So unless you’ve been living under a gaming rock or are extremely casual, you’ll know the name Suda 51. Famous for making some of the most quirky and divisive games, one of which is the often mentioned No More Heroes. Now it’s playable on the Switch we are going to take a look at the ports!.
So No More Heroes and No More Heroes 2: Desperate Struggle are originally Wii titles, 1 had a Ps3 port but this port of the game is based on the original Wii release.
Both releases are thankfully uncensored so rather than your foes turning to ash, they explode rather violently into that goopy red stuff. This does wonders for the feel and look of the game as it furthers the “grindhouse” look and feel it has always had.
Graphically 1 looks a lot stronger than 2, I’m not sure if more work went into porting the original or that it just had a much stronger art direction but I found that 2 looked a little muddier and less impressive than I found 1.
The performance is buttery smooth, I witnessed very little slowdown but did notice how cleaned up it looked and the performance improved, some cutscenes and animations looked a little goofy or off, minor trade-off.
Control-wise these ports offer the choice of motion controls or standard buttons. I know the fact the originals being on Wii and having motion control were a real deal-breaker for some and I can confirm the games are fully playable without, I actually went through the entirety of 2 without motion and jumping between Docked and Handheld to see if it impacted and it really didn’t.
Are the games worth playing in 2020? Well as a totally biased Suda fan I would say 110% yes. After the release of the mild Travis Strikes Again these are a fantastic reminder as to why the world is going GaGa over No More Heroes III.
For those unfamiliar, No More Heroes features Travis Touchdown, the unlikeable wrestling enthusiast, Moe addicted, tale chasing Assassin who wants to be the number 1 ranked Assassin for the lofty goal of “getting some” from the mysterious and alluring Sylvia.
Each “Ranking Battle” acts as a small stage in which you’ll fight countless henchmen before you get to the boss fights. I’ve always felt that the games are boss rush but with added fluff tacked on. The bosses are all great and are what make the series iconic.
Another thing the series is known for is the side hustle. To pay for new clothes, weapons, or the next Ranking Battle in NMH1 you need to work. These jobs in the original game are mundane tasks such as lawn mowing or coconut collecting, these are 8bit inspired games in the sequel, parodying stuff like DigDug and Jetpak.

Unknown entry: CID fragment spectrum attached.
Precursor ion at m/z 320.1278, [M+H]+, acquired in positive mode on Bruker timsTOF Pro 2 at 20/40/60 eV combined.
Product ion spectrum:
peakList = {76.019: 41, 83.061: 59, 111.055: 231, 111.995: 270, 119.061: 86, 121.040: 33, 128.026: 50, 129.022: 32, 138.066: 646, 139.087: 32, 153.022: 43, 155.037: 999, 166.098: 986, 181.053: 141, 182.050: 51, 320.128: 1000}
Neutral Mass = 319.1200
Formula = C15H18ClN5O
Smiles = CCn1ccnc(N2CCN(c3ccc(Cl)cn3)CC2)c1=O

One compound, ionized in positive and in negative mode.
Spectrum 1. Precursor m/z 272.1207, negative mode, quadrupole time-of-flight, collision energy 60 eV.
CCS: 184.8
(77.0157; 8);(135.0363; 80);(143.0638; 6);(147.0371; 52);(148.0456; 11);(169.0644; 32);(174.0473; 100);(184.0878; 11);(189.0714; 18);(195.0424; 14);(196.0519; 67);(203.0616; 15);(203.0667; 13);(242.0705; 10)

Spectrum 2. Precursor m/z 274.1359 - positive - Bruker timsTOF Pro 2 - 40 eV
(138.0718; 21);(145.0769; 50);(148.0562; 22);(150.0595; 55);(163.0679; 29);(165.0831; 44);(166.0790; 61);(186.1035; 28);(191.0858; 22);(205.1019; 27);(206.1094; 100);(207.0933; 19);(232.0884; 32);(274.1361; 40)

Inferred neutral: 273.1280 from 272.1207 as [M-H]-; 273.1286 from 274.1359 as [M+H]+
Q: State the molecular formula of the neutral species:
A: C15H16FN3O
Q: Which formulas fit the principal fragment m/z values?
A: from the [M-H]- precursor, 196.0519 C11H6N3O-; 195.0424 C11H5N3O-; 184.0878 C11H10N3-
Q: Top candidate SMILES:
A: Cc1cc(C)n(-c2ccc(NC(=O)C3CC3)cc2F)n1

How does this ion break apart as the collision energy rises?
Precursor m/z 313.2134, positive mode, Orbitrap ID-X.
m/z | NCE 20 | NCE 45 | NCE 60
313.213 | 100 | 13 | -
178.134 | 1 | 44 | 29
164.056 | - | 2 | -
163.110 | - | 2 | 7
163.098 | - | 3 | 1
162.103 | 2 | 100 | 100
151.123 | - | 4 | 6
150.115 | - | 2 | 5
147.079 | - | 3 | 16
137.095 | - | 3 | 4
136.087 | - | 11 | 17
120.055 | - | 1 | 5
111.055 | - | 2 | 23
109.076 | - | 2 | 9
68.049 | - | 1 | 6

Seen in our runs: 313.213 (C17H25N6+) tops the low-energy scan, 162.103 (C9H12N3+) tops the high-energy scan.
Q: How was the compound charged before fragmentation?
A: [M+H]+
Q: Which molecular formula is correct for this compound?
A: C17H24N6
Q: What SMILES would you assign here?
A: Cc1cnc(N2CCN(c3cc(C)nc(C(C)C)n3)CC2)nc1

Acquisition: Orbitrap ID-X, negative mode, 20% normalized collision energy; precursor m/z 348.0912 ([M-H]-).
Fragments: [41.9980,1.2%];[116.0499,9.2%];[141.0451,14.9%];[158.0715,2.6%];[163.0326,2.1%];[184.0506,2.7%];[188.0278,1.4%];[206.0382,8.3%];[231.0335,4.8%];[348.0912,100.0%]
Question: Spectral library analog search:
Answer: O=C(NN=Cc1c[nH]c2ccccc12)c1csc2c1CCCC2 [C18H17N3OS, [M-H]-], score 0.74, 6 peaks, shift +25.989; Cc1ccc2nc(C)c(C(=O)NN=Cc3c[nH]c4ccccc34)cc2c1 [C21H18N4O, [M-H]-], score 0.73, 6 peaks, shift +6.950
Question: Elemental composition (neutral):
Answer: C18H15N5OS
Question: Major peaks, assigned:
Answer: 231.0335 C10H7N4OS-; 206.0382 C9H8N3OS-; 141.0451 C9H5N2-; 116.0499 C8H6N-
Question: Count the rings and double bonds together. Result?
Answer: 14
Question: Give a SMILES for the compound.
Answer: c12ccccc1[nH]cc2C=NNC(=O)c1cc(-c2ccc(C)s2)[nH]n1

The narrative and the gameplay loves to bounce from one extreme to the next. Travis is a keen example for this, one second he is lusting over Syliva and the promise of “downward dog”, next he is preaching the importance of life, honor and how utterly disrespectful and grotesque the whole situation is.
No More Heroes has always been seen as an easier entry point for Suda titles, The Silver Case being a VN and translated much, later on, Killer 7 is very marmite but should totally have more reverence than it does, No More Heroes managed to strike that cord between quirk and gameplay and these ports show it is still unrivaled to this day.
Allow yourself to just accept the absurdity of the games, the quirks such as 1 and its giant empty open world, and you’re gifted some fantastic boss battles, insane cutscenes and a narrative that will stick with you for life. While not every aspect of the game slides together perfectly nuanced, it manages to tick boxes you didn’t even know you had when it comes to game expectations. It is phenomenal we have the chance to play these games, in a definitive form, uncensored, and on the Nintendo Switch which perfectly alleviates the grind of NMH1 jobs, if you have ever been curious or are a die-hard fan, now is the time to be a No More Hero!
For fans of the niche and quirky, these are essential titles in their most definitive form.